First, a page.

HOW IT ALL WORKS?
As the name suggests, there is oil injected in this type of screw compressor. But where is it injected, why and how? Let me explain..
The screw element is the most important part of the air compressor. But it can’t function by itself. There are a lot of other parts that make up the air compressor. Although there are some differences between manufacturers, the basic parts and principles are the same.
How it works
Air is sucked in by the screw element (air-end) through the air inlet filter. The inlet filter makes sure that all the dust en dirt stays outside. It protects the screw element (which is very expensive and can be damaged.
It’s also the first step in making sure that the compressed air is clean: all the dust that is sucked in will eventually end up in the compressed air system.
Before the air enters the screw element, it passed the inlet valve or unloader valve. This valve opens and closes the air supply to the screw element.
When it’s open, the compressor is in ‘loaded’ condition: it is actually compressing air and pumping it into the compressed air system. When the valve is closed, is shuts off the air supply to the compressor element: the motor and screw element are turning, but the compressor is not sucking any air in and is not pumping any air to the system.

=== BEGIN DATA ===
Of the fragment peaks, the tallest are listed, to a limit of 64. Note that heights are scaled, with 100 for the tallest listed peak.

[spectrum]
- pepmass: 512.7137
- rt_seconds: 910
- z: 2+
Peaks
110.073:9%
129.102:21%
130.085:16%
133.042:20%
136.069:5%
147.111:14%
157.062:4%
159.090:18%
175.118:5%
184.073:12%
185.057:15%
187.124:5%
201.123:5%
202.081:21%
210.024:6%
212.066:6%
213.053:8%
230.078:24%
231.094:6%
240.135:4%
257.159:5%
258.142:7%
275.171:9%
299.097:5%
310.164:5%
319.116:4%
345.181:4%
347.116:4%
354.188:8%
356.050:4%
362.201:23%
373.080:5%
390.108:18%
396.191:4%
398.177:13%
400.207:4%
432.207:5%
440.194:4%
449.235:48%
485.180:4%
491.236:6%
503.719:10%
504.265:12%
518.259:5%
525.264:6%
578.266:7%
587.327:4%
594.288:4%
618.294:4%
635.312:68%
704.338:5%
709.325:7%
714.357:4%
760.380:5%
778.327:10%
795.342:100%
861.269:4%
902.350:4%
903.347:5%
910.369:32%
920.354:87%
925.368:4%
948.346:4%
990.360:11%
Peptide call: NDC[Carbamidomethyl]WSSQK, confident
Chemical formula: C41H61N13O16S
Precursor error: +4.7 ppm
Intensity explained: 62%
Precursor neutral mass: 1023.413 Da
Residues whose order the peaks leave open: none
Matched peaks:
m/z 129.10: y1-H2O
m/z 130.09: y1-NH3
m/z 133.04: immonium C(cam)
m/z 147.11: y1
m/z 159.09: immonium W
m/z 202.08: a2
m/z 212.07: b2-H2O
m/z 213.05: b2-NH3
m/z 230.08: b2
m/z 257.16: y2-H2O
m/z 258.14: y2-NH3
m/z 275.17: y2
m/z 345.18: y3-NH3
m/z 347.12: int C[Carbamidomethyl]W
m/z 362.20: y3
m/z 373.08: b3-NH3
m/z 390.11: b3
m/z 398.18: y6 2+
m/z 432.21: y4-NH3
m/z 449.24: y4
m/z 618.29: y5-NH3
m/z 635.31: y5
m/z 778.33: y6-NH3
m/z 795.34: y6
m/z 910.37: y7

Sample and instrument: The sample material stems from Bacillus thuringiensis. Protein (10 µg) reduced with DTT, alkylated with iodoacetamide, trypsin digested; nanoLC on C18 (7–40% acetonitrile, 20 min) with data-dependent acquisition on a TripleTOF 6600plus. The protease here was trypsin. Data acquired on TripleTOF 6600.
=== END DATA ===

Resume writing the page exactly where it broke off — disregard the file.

The screw compressor element
When the inlet/unloader valve is open, the air enters the compressor screw element.
The screw element works like a pump and it compressed the air. During this process, oil is injected in the element. The oil is there to cool the air, as the air gets very hot during compression. It’s also there for lubrication and sealing off the clearances between the screws.
More detailed information can be found on our screw air compressor element page.
Now we have a mixture of compressed air and compressor oil.
Compressed air/oil mixture
This mixture leaves the screw element through a one-way valve. This valve makes sure that the oil cannot flow back into the compressor element through the exit pipe (this could happen when the compressor stops).
The oil separator
Now we need to separate the oil and the air.
This is done in the separator tank. Most of the oil is separated from the compressed air by centrifugal force (just like what happens in a clothes tumble dryer). The remaining oil (mostly small droplets and oil mist) is separated by the separator element which looks like a big filter.
The air with oil flows through the separator element. The element separates the oil from the compressed air. The separated oil is collected at the bottom of the separator and is removed by the scavenge line. It sucks the collected oil back to the compressor element.
The now clean compressed air is almost ready to leave the compressor. But first is passed the minimum pressure valve and the after cooler.
The minimum pressure valve
The minimum pressure valve is a spring-loaded valve that opens at a certain pressure, about 2.5 bar. The minimum pressure valve makes sure that there is always a minimum pressure inside the compressor (hence the name).
This pressure is needed for the corrected operation of the air compressor (for pumping the oil around).
The after cooler
The compressed air is still very hot at this point, about 80 degrees Celsius. The compressed air is now cooled by the after cooler before it leaves the compressor. The air temperature after the cooler is around 25 – 40 degrees Celsius.